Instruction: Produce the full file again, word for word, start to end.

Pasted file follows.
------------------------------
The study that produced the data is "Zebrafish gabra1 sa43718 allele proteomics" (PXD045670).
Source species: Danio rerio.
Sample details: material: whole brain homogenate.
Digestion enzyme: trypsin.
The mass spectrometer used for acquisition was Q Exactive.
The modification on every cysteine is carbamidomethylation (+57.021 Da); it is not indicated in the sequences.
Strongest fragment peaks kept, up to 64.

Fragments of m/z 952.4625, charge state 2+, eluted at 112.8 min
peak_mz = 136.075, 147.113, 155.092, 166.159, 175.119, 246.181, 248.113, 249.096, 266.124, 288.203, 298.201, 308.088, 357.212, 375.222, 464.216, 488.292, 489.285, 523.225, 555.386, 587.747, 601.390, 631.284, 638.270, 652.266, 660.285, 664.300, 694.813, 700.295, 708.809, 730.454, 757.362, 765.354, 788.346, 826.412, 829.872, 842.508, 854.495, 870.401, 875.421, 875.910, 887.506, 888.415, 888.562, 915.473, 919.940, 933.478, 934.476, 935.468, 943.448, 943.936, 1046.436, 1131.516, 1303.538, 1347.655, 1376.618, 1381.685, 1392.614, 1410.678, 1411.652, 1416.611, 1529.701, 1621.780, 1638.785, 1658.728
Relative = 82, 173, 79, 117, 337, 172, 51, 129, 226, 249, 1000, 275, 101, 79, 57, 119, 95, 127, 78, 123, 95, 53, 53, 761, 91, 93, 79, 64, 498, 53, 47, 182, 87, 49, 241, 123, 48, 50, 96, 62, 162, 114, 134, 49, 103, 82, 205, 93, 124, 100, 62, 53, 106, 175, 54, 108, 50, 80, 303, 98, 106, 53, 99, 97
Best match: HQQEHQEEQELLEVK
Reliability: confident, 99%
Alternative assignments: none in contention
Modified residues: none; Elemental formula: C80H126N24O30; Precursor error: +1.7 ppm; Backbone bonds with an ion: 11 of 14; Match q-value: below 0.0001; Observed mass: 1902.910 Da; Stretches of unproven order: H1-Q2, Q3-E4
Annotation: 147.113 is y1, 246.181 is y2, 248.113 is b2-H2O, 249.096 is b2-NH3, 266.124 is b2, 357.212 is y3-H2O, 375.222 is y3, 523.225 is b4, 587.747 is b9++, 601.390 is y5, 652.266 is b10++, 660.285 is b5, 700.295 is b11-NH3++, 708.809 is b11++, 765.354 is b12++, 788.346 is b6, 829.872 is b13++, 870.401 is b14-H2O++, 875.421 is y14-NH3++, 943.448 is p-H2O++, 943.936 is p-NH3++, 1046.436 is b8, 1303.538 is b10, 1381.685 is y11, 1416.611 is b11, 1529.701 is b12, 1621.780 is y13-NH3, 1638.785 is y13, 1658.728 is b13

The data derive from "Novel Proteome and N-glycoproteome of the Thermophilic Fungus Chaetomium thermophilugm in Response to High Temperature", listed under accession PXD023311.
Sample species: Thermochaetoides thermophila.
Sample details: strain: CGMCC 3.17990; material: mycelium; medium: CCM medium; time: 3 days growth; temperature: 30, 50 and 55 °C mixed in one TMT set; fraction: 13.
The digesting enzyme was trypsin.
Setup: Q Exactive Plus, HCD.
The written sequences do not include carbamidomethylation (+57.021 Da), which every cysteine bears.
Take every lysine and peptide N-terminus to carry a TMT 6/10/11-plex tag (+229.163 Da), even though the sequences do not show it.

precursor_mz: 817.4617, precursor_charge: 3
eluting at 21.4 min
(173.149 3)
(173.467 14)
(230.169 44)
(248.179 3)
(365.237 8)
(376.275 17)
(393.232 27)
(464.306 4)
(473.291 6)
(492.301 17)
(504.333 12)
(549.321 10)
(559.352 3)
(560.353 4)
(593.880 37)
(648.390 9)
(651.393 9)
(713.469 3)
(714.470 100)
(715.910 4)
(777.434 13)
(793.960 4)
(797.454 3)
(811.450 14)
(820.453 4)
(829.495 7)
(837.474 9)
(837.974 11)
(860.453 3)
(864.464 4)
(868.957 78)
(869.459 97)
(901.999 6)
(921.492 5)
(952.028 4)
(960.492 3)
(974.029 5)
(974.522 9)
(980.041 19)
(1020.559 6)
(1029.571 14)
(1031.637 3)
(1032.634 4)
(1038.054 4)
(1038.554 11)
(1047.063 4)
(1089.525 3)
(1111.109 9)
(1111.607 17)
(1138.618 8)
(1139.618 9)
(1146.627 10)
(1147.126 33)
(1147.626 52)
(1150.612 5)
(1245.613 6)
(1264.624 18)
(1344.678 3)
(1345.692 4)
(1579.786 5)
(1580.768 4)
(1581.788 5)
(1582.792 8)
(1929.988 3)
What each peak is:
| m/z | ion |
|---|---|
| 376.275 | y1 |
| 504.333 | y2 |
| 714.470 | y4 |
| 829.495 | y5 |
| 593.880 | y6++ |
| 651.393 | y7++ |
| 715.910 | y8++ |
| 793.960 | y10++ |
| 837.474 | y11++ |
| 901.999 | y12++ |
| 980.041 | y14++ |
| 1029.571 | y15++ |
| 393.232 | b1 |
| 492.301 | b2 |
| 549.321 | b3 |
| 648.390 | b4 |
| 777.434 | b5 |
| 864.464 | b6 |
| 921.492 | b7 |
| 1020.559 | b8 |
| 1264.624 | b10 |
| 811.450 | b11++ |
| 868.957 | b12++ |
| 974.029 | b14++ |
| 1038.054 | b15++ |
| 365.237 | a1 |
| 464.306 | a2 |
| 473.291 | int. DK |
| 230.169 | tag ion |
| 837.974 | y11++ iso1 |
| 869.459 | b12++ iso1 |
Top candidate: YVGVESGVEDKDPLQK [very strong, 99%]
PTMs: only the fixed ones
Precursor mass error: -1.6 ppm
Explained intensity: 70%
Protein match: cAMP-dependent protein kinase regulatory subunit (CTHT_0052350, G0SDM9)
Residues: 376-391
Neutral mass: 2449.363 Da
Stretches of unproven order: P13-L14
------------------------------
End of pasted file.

The study that produced the data is "Zebrafish gabra1 sa43718 allele proteomics" (PXD045670).
Source species: Danio rerio.
Sample details: material: whole brain homogenate.
Digestion enzyme: trypsin.
The mass spectrometer used for acquisition was Q Exactive.
The modification on every cysteine is carbamidomethylation (+57.021 Da); it is not indicated in the sequences.
Strongest fragment peaks kept, up to 64.

Fragments of m/z 952.4625, charge state 2+, eluted at 112.8 min
peak_mz = 136.075, 147.113, 155.092, 166.159, 175.119, 246.181, 248.113, 249.096, 266.124, 288.203, 298.201, 308.088, 357.212, 375.222, 464.216, 488.292, 489.285, 523.225, 555.386, 587.747, 601.390, 631.284, 638.270, 652.266, 660.285, 664.300, 694.813, 700.295, 708.809, 730.454, 757.362, 765.354, 788.346, 826.412, 829.872, 842.508, 854.495, 870.401, 875.421, 875.910, 887.506, 888.415, 888.562, 915.473, 919.940, 933.478, 934.476, 935.468, 943.448, 943.936, 1046.436, 1131.516, 1303.538, 1347.655, 1376.618, 1381.685, 1392.614, 1410.678, 1411.652, 1416.611, 1529.701, 1621.780, 1638.785, 1658.728
Relative = 82, 173, 79, 117, 337, 172, 51, 129, 226, 249, 1000, 275, 101, 79, 57, 119, 95, 127, 78, 123, 95, 53, 53, 761, 91, 93, 79, 64, 498, 53, 47, 182, 87, 49, 241, 123, 48, 50, 96, 62, 162, 114, 134, 49, 103, 82, 205, 93, 124, 100, 62, 53, 106, 175, 54, 108, 50, 80, 303, 98, 106, 53, 99, 97
Best match: HQQEHQEEQELLEVK
Reliability: confident, 99%
Alternative assignments: none in contention
Modified residues: none; Elemental formula: C80H126N24O30; Precursor error: +1.7 ppm; Backbone bonds with an ion: 11 of 14; Match q-value: below 0.0001; Observed mass: 1902.910 Da; Stretches of unproven order: H1-Q2, Q3-E4
Annotation: 147.113 is y1, 246.181 is y2, 248.113 is b2-H2O, 249.096 is b2-NH3, 266.124 is b2, 357.212 is y3-H2O, 375.222 is y3, 523.225 is b4, 587.747 is b9++, 601.390 is y5, 652.266 is b10++, 660.285 is b5, 700.295 is b11-NH3++, 708.809 is b11++, 765.354 is b12++, 788.346 is b6, 829.872 is b13++, 870.401 is b14-H2O++, 875.421 is y14-NH3++, 943.448 is p-H2O++, 943.936 is p-NH3++, 1046.436 is b8, 1303.538 is b10, 1381.685 is y11, 1416.611 is b11, 1529.701 is b12, 1621.780 is y13-NH3, 1638.785 is y13, 1658.728 is b13

The data derive from "Novel Proteome and N-glycoproteome of the Thermophilic Fungus Chaetomium thermophilugm in Response to High Temperature", listed under accession PXD023311.
Sample species: Thermochaetoides thermophila.
Sample details: strain: CGMCC 3.17990; material: mycelium; medium: CCM medium; time: 3 days growth; temperature: 30, 50 and 55 °C mixed in one TMT set; fraction: 13.
The digesting enzyme was trypsin.
Setup: Q Exactive Plus, HCD.
The written sequences do not include carbamidomethylation (+57.021 Da), which every cysteine bears.
Take every lysine and peptide N-terminus to carry a TMT 6/10/11-plex tag (+229.163 Da), even though the sequences do not show it.

precursor_mz: 817.4617, precursor_charge: 3
eluting at 21.4 min
(173.149 3)
(173.467 14)
(230.169 44)
(248.179 3)
(365.237 8)
(376.275 17)
(393.232 27)
(464.306 4)
(473.291 6)
(492.301 17)
(504.333 12)
(549.321 10)
(559.352 3)
(560.353 4)
(593.880 37)
(648.390 9)
(651.393 9)
(713.469 3)
(714.470 100)
(715.910 4)
(777.434 13)
(793.960 4)
(797.454 3)
(811.450 14)
(820.453 4)
(829.495 7)
(837.474 9)
(837.974 11)
(860.453 3)
(864.464 4)
(868.957 78)
(869.459 97)
(901.999 6)
(921.492 5)
(952.028 4)
(960.492 3)
(974.029 5)
(974.522 9)
(980.041 19)
(1020.559 6)
(1029.571 14)
(1031.637 3)
(1032.634 4)
(1038.054 4)
(1038.554 11)
(1047.063 4)
(1089.525 3)
(1111.109 9)
(1111.607 17)
(1138.618 8)
(1139.618 9)
(1146.627 10)
(1147.126 33)
(1147.626 52)
(1150.612 5)
(1245.613 6)
(1264.624 18)
(1344.678 3)
(1345.692 4)
(1579.786 5)
(1580.768 4)
(1581.788 5)
(1582.792 8)
(1929.988 3)
What each peak is:
| m/z | ion |
|---|---|
| 376.275 | y1 |
| 504.333 | y2 |
| 714.470 | y4 |
| 829.495 | y5 |
| 593.880 | y6++ |
| 651.393 | y7++ |
| 715.910 | y8++ |
| 793.960 | y10++ |
| 837.474 | y11++ |
| 901.999 | y12++ |
| 980.041 | y14++ |
| 1029.571 | y15++ |
| 393.232 | b1 |
| 492.301 | b2 |
| 549.321 | b3 |
| 648.390 | b4 |
| 777.434 | b5 |
| 864.464 | b6 |
| 921.492 | b7 |
| 1020.559 | b8 |
| 1264.624 | b10 |
| 811.450 | b11++ |
| 868.957 | b12++ |
| 974.029 | b14++ |
| 1038.054 | b15++ |
| 365.237 | a1 |
| 464.306 | a2 |
| 473.291 | int. DK |
| 230.169 | tag ion |
| 837.974 | y11++ iso1 |
| 869.459 | b12++ iso1 |
Top candidate: YVGVESGVEDKDPLQK [very strong, 99%]
PTMs: only the fixed ones
Precursor mass error: -1.6 ppm
Explained intensity: 70%
Protein match: cAMP-dependent protein kinase regulatory subunit (CTHT_0052350, G0SDM9)
Residues: 376-391
Neutral mass: 2449.363 Da
Stretches of unproven order: P13-L14